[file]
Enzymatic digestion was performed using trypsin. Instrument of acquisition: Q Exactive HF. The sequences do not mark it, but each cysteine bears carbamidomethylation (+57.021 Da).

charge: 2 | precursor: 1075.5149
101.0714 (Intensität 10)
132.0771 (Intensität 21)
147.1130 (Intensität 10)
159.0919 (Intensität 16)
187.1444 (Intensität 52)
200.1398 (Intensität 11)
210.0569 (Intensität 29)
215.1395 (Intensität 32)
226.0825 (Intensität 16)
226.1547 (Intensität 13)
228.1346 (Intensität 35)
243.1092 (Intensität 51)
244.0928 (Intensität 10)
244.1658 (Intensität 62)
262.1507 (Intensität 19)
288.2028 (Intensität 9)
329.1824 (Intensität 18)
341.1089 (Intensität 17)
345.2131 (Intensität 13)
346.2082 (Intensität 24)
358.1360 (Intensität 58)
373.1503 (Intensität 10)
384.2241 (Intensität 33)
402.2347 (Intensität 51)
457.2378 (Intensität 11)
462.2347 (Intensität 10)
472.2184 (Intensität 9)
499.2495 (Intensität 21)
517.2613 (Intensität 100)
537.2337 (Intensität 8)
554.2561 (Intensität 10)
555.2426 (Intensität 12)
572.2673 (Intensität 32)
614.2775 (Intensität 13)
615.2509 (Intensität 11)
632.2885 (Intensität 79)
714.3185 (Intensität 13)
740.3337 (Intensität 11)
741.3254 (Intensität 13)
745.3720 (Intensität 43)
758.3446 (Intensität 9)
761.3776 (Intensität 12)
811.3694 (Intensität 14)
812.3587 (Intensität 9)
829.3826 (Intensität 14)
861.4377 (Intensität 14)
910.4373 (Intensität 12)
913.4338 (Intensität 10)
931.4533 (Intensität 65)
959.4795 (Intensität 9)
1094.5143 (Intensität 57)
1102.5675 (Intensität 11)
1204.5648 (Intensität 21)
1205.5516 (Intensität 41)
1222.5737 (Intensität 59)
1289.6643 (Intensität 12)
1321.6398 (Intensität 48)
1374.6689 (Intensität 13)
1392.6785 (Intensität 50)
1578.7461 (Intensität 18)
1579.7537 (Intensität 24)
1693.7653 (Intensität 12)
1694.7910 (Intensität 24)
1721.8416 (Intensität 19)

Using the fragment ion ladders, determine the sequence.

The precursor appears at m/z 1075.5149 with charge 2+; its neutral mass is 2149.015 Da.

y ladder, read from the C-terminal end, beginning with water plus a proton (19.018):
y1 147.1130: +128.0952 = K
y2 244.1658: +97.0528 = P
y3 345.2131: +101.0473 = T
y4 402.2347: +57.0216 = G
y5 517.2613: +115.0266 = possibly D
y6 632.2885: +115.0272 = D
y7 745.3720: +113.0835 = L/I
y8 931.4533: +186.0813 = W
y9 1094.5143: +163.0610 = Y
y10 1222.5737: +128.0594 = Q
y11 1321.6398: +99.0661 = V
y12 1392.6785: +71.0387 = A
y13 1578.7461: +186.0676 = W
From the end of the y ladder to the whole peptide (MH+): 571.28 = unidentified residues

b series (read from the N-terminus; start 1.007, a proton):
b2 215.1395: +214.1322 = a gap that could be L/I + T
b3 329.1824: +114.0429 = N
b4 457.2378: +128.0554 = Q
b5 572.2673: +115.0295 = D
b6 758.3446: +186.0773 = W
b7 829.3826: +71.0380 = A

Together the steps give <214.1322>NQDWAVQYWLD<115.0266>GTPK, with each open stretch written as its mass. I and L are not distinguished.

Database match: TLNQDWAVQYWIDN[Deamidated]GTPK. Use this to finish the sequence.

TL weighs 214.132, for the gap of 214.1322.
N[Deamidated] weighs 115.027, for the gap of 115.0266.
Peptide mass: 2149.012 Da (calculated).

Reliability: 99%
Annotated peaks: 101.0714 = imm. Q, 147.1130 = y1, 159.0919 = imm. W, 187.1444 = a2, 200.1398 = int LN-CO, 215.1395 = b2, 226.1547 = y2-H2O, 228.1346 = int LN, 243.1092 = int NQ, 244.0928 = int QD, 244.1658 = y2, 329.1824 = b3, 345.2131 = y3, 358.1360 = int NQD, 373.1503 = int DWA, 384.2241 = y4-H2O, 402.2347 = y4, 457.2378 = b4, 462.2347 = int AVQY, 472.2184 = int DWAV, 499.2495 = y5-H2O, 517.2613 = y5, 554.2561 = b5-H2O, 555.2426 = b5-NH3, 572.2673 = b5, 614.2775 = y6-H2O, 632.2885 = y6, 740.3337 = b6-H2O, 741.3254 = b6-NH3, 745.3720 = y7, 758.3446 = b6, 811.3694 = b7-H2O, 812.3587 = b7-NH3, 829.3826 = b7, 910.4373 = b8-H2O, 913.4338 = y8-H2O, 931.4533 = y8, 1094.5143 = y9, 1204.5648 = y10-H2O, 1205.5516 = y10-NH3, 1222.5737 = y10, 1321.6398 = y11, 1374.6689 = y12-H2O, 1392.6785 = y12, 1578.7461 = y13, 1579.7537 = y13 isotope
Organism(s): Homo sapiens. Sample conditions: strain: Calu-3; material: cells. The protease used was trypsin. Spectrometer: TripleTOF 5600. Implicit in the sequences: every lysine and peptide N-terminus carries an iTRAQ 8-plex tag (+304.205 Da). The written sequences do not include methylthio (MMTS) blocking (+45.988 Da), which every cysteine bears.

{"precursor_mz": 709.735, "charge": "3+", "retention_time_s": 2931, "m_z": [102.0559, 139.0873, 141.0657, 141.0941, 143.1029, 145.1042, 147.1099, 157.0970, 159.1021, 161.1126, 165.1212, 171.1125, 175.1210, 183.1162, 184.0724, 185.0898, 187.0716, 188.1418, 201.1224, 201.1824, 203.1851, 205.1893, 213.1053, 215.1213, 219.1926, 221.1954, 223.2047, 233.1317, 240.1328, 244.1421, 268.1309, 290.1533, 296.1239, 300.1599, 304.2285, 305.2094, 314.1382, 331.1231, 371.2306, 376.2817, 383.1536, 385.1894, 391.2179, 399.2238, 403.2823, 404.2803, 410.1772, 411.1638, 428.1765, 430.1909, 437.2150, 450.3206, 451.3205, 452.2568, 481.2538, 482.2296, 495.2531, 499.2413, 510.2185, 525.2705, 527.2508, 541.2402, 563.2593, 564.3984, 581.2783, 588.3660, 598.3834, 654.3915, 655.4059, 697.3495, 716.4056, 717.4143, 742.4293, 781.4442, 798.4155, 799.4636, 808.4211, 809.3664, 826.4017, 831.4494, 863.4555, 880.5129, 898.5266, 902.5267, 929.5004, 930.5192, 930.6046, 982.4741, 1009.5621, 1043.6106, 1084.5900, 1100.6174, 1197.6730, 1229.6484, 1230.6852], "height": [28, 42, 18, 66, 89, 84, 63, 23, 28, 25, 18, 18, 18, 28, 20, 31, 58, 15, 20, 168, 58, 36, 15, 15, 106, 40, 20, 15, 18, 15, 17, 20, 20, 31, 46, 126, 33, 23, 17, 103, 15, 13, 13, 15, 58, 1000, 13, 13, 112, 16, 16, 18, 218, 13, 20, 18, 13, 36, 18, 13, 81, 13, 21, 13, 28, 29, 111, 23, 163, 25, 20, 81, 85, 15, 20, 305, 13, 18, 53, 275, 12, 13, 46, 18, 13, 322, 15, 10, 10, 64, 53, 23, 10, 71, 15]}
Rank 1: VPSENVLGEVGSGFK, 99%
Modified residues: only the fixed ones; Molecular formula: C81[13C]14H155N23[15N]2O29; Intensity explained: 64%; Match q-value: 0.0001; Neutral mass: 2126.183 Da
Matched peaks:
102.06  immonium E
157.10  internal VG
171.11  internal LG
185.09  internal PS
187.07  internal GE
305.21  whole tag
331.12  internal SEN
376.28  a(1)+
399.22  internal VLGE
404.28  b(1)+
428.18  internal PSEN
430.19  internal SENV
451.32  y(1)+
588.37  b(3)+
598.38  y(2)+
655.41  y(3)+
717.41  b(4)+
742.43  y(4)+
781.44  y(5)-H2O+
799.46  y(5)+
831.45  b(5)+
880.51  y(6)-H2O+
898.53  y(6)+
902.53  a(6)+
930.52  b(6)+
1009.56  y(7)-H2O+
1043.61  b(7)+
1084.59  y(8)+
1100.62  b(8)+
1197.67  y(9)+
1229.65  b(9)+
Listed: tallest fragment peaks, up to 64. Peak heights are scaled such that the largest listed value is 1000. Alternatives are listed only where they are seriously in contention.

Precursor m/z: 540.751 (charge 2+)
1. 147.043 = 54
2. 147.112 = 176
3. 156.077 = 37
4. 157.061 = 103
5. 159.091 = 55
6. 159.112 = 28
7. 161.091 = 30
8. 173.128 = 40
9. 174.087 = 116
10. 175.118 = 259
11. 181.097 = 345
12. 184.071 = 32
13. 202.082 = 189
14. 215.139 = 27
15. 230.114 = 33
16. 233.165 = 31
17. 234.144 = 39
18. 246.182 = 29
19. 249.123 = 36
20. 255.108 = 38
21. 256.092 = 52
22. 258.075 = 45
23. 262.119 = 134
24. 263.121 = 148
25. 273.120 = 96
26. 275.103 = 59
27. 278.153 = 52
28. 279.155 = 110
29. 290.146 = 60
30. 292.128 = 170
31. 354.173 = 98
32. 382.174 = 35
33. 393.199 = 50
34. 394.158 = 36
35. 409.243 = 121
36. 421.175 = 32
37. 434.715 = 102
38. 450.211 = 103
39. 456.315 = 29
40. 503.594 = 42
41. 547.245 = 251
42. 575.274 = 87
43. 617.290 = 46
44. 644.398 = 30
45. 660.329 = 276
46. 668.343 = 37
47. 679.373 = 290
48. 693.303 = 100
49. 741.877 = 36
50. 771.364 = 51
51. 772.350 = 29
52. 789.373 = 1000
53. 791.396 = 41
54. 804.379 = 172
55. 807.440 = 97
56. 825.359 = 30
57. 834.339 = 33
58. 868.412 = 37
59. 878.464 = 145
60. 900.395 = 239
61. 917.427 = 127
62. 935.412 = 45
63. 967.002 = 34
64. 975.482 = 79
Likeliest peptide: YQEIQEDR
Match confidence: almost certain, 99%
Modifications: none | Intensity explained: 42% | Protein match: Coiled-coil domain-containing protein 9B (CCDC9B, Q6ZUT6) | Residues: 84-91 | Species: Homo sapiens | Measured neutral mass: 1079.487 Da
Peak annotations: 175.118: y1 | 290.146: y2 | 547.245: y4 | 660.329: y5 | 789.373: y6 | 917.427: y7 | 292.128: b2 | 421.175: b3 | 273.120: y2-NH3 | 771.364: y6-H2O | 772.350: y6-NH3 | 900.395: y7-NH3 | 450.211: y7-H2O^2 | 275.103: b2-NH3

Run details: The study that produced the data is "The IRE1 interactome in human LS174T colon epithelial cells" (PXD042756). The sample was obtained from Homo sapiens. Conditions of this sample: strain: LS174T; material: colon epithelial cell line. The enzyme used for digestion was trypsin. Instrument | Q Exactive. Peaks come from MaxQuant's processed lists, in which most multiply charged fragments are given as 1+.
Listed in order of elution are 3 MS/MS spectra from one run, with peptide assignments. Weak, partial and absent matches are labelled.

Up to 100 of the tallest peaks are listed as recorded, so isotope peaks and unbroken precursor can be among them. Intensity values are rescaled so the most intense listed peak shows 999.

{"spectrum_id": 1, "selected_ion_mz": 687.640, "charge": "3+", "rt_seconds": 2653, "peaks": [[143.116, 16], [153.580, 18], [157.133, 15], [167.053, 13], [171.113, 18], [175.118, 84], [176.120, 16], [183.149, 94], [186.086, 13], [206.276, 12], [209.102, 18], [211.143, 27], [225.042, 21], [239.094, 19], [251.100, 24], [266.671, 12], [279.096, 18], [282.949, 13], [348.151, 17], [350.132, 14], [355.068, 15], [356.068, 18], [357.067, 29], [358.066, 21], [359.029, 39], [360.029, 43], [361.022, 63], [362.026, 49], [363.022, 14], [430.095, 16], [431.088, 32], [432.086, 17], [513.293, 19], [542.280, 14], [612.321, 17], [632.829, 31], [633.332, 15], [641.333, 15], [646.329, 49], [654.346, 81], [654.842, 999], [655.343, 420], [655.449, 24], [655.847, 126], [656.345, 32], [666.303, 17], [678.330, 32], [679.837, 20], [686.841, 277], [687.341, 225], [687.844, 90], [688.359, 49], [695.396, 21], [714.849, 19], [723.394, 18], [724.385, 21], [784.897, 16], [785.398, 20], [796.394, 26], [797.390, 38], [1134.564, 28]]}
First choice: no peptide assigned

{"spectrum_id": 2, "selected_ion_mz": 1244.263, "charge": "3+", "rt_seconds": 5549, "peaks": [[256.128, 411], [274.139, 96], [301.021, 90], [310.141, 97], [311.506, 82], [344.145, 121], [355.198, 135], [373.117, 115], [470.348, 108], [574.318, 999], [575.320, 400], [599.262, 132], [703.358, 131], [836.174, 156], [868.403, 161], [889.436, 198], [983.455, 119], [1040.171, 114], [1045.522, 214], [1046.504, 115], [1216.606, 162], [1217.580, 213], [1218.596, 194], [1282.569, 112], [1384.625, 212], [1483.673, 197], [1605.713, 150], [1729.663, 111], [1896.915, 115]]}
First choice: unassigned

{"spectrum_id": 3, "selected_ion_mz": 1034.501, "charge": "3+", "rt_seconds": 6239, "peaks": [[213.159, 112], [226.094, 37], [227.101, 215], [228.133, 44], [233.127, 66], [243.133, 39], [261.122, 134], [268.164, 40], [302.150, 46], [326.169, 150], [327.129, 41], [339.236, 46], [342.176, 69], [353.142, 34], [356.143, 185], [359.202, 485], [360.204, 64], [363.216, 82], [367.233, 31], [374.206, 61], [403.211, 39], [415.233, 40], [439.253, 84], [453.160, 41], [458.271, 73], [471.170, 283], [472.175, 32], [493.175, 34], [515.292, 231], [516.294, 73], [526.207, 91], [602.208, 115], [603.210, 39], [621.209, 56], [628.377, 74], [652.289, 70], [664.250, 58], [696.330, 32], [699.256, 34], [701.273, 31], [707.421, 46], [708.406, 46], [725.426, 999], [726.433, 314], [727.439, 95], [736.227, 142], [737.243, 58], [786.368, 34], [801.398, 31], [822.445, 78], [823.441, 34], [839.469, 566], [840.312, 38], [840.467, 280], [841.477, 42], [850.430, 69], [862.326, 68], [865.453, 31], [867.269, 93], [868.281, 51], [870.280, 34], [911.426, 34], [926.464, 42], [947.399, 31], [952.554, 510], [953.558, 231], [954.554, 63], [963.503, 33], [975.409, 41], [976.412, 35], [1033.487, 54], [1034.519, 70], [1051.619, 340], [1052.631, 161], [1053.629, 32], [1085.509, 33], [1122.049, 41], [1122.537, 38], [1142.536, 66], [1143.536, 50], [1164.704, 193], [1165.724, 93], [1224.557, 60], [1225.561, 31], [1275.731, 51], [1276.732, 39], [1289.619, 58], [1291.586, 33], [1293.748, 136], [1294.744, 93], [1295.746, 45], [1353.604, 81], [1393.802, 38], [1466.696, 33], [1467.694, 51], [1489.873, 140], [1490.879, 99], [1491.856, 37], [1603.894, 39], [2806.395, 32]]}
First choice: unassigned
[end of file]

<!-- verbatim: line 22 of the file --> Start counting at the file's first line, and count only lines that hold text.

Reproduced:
346.2082 (Intensität 24)